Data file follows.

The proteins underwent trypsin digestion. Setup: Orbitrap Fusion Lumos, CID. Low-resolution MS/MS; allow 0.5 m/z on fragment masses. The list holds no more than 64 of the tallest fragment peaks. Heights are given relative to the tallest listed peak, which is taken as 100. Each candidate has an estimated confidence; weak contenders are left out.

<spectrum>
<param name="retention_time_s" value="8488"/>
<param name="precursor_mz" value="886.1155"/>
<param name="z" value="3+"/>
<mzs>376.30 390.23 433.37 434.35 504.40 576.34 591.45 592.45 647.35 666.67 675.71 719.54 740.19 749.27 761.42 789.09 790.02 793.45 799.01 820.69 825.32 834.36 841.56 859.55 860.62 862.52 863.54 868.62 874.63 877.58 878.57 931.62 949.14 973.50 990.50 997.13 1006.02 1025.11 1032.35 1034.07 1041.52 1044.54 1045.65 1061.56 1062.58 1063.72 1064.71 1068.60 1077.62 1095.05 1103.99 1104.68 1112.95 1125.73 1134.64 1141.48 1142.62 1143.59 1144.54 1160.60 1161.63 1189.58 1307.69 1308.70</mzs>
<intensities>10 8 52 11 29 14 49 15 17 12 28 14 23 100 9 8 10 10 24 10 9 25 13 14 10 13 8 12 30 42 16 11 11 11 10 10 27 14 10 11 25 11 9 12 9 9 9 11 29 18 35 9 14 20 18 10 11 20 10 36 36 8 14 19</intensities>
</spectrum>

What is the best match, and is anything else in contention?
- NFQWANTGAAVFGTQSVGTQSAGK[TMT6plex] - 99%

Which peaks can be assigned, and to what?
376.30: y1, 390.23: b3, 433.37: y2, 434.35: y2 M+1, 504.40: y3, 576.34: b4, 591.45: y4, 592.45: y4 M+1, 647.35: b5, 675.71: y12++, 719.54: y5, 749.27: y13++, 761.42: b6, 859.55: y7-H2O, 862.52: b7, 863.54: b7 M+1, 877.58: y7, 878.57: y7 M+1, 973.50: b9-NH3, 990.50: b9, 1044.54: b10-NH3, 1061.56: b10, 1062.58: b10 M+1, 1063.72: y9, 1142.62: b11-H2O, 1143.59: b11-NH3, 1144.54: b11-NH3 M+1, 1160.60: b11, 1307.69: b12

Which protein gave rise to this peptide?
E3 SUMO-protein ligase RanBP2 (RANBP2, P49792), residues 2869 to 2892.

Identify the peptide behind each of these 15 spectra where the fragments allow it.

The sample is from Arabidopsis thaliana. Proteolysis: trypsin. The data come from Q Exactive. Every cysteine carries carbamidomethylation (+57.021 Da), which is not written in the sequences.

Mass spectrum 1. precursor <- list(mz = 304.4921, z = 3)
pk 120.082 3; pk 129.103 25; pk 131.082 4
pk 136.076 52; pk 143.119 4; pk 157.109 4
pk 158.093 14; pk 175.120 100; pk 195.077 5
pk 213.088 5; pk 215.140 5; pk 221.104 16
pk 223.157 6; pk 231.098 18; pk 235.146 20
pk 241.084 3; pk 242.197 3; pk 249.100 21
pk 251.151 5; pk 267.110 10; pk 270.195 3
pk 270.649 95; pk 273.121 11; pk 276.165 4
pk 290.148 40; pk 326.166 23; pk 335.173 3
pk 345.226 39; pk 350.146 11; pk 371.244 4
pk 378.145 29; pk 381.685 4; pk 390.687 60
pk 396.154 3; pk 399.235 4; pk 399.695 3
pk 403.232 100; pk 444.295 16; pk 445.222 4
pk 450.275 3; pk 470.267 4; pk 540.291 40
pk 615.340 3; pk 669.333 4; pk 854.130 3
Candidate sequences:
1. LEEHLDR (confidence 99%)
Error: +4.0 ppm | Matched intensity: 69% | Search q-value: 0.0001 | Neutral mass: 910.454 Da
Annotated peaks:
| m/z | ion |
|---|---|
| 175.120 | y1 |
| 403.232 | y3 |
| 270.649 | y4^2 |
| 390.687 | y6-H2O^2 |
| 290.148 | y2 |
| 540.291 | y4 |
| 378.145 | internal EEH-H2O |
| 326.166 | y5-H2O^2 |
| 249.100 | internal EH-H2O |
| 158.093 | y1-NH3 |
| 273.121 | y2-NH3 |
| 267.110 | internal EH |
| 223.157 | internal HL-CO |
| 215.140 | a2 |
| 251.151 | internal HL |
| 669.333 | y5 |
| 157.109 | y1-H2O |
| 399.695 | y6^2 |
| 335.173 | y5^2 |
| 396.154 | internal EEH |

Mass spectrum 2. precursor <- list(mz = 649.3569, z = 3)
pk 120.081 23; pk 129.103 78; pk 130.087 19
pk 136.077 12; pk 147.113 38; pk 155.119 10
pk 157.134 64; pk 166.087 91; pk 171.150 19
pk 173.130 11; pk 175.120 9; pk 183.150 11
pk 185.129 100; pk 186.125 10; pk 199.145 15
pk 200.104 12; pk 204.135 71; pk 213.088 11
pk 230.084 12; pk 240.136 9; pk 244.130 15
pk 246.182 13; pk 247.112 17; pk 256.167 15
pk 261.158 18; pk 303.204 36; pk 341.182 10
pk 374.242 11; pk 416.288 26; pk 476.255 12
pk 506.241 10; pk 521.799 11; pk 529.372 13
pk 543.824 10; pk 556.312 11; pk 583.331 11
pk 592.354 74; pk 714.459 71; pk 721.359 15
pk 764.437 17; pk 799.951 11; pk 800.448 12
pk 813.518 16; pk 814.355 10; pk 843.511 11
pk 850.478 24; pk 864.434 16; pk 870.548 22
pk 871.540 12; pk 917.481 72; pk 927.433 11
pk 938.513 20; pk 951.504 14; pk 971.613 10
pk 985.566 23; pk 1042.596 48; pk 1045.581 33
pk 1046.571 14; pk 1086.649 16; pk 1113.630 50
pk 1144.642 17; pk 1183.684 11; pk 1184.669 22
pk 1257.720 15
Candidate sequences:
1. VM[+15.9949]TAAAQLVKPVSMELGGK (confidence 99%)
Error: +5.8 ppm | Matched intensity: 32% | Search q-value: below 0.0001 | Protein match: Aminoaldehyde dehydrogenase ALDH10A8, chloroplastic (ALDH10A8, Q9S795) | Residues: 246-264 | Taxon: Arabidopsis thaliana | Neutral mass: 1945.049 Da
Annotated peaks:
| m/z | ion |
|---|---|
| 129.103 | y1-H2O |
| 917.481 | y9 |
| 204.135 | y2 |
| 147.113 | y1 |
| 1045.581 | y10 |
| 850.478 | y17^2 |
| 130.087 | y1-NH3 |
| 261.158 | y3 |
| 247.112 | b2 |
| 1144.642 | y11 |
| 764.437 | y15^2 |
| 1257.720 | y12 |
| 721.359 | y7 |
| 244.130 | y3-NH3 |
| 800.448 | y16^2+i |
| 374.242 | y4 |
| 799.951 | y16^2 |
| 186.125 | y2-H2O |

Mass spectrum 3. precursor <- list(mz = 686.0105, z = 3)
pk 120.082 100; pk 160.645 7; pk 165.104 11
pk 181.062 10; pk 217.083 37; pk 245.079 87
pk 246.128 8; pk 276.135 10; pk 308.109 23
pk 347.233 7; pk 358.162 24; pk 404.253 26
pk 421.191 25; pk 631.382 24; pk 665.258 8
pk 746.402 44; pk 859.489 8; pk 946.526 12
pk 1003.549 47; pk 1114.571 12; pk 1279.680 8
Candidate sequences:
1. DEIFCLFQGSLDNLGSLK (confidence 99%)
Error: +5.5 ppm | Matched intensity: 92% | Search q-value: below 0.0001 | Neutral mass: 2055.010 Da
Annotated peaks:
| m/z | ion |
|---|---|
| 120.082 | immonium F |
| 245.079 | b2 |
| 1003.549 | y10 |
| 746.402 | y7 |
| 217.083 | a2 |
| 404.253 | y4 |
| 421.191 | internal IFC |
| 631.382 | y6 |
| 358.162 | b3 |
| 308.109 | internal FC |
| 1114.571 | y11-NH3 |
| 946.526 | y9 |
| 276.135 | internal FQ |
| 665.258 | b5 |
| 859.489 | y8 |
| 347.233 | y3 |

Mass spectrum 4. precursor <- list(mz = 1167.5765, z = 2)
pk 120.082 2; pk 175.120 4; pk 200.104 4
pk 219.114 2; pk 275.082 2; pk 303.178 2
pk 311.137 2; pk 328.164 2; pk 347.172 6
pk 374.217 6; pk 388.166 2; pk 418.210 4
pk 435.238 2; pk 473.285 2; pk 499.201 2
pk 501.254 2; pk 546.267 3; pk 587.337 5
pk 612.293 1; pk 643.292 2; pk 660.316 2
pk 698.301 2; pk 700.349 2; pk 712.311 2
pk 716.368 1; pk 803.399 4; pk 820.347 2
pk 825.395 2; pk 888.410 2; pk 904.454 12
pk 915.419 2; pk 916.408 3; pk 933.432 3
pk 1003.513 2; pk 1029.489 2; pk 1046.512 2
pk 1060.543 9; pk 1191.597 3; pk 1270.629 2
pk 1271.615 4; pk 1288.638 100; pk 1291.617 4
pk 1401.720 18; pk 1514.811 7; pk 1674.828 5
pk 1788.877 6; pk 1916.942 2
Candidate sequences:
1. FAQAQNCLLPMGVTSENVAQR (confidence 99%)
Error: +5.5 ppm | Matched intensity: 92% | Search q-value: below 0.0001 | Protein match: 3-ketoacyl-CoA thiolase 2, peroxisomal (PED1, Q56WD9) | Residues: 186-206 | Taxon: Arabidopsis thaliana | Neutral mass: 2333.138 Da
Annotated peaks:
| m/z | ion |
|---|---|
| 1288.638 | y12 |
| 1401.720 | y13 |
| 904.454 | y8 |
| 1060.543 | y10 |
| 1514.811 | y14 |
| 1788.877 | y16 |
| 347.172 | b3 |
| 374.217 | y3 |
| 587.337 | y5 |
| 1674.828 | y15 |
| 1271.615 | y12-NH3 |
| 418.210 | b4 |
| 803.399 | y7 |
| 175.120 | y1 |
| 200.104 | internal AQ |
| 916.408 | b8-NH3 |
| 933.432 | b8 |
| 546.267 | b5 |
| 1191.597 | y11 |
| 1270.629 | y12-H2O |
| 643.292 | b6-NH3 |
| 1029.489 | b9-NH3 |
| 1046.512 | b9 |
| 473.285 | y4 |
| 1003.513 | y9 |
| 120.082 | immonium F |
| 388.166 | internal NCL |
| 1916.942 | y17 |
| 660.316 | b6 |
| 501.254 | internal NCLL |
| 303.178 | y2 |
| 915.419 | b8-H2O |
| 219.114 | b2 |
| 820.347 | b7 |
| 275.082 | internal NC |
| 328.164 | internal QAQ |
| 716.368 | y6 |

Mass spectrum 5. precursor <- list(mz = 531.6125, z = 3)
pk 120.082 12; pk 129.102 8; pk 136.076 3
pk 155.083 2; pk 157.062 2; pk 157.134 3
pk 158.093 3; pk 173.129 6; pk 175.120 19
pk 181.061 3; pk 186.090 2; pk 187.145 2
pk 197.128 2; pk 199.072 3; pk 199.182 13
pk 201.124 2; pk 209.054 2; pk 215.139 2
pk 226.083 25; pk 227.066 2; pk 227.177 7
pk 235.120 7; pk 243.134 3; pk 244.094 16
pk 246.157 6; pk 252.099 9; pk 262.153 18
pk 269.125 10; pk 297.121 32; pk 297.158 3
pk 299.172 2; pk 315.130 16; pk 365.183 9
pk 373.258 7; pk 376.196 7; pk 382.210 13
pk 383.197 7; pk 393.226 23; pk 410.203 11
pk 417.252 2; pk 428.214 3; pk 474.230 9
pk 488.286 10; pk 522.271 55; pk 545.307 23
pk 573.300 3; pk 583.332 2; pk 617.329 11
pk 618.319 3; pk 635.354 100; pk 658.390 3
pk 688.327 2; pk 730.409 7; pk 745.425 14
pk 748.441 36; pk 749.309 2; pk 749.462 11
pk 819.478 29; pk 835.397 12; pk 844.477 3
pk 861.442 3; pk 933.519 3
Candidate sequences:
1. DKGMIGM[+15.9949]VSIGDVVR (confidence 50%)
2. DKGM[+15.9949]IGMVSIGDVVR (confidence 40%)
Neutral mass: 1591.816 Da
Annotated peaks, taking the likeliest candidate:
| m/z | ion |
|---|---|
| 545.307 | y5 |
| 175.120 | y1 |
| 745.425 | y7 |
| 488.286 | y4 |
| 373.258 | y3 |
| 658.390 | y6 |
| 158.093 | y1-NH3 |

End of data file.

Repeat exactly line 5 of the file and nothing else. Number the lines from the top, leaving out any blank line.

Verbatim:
<param name="z" value="3+"/>